mosque

If you travel the interstate bypass around Toledo, Ohio, your car will climb a gentle hill, and, on the horizon, you will see a large and beautifully-built mosque. With its two, very tall, minarets, it dominates the landscape.

There is an influx of Muslims migrating to this country. Dearborn, Michigan, represents the largest Arabic population anywhere in the world – outside of the Middle East.

People of the Book Ministries is located in Dearborn. Serving these great Christian workers, my role has been to guide them in mission strategy. In this process, I’ve learned a lot about the religion of Islam, and the people who follow it.

Focus on these issues:

  • Perspective is important. Jesus tells Christians to “go and make disciples” of all nations, all “people groups.” Years ago, you would have to travel great distances to do that. Increasingly, you only have to walk across the street.
  • What about those mosques? They are often funded by thousands of immigrants to this country. Do they represent places of worship? Yes and no! Often, a mosque will report thousands of “members.” However, worship attendance is frequently less than 200.
  • Like Christianity, many who claim Islam as their religion do not practice their faith. They are “nominal,” which means: “in name only.”
  • Why do they build these beautiful and expensive mosques? For some, the building is a “monument” that reminds them of their homelands. Many Christian churches were built by European immigrants. At some significant expense, those buildings mimic the cathedrals of Europe. Many of those churches are almost empty on Sundays, but remain a memory of the “old country.”
  • The vast majority of people from Islamic backgrounds are friendly, peace-loving, hard-working, and family-oriented. Just like many Christians and Jews, many Muslims will say that their ancestors in the “old country” practice the religion, but they do not.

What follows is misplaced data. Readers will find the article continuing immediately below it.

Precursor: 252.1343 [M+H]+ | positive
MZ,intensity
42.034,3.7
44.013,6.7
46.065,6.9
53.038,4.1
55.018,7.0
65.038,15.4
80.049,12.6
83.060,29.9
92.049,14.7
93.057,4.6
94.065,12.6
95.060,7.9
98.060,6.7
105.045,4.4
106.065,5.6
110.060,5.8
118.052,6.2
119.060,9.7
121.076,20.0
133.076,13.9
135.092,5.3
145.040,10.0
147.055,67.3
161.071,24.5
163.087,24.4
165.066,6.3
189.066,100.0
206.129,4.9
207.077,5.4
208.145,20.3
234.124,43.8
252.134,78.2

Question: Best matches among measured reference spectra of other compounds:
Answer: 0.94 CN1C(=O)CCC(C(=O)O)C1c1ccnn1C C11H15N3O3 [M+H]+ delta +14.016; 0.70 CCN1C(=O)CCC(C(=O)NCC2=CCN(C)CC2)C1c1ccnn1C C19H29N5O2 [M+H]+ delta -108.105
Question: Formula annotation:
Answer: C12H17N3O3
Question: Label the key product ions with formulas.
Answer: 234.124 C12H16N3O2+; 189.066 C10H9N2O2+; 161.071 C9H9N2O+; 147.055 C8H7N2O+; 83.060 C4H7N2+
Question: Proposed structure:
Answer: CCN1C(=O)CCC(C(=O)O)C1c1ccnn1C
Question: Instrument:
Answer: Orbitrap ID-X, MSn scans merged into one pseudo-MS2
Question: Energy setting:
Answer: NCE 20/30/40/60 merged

• It’s easy to talk to most Muslims about faith. (1) Ask about their homeland. If they are from one of the 20+ countries where Islam is dominant, you have a starting point to your conversation. (It would be good to know those countries.) (2) Ask if they grew up in a Muslim home. The answer is usually “yes.” (3) Then ask, “How long have you been here?” (4) I never have difficulty with the next question: “Are you practicing your faith since you’ve been here?” Many will say, “No.” (5) If you want to learn more about how active they are, ask if they read the Koran every day or pray several times a day. (6) Share that you grew up in a Christian home, or tell the story of how you became a Christian. Many are open to talk about the values of peace, forgiveness, and overcoming fear.

The next time you see a mosque on the horizon, don’t feel unsettled about it. Consider this as a mission opportunity, and a chance to broaden your own horizons about different cultures – without leaving home.

Have you talked to a Muslim about his or her faith? We welcome your comments below.

Kent Hunter, founder of Church Doctor Ministries, is known as the Church Doctor. His most recent e-books are The Future Is Now and The J-Dog Journey, available at no cost. Contact him at (800) 626-8515, by emailTwitter, Facebook, or visit www.churchdoctor.org.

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